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Plethora of Comparative Studies

  • Jurgita Malinauskaite
Chapter

Abstract

Comparative law and comparative studies are indispensable in modern society. In our lives there are ongoing processes of borrowing, transplantation, imitation and imposition of law and increasing regional or even global interdependence (potentially both desired and undesired). Given that the main focus of this book is on harmonisation, the comparative law argument becomes indispensable, as harmonisation without comparative studies is not possible. Yet, comparative studies do not guarantee successful harmonisation. While the book does not aim to address the success of the EU legal transplants, nonetheless, it examines the extent to which harmonisation is taking place. Traditionally, comparative studies can be employed in the EU to achieve its ultimate goal of European integration which involves harmonising national laws. There can also be a vice versa process where the formation of the European Union with its integration objective can provide a strong impulse for comparative studies. This can be witnessed in a pronounced revival of both academic and practical interest in comparative studies within in the EU, where ‘comparativism plays a crucial role in the “nurturing” of this [] supranational system of law’ with its legal order being defined by scholars as ‘a real laboratory for the study of the comparative methods’.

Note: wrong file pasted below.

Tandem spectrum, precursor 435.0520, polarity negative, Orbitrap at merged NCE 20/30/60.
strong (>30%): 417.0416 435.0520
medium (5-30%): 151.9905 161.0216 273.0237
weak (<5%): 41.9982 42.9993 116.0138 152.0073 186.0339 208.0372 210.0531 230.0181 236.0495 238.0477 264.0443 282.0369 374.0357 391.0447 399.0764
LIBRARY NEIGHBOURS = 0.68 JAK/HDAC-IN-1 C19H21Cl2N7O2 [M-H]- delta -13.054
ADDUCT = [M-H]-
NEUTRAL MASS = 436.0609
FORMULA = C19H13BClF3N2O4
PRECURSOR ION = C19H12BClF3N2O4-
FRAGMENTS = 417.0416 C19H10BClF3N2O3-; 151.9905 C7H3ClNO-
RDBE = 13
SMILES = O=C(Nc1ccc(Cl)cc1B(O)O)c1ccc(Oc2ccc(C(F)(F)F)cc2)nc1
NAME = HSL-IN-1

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Authors and Affiliations

  • Jurgita Malinauskaite
    • 1
    • 2
  1. 1.Brunel Law SchoolBrunel University LondonUxbridgeUK
  2. 2.Vytautas Magnus UniversityKaunasLithuania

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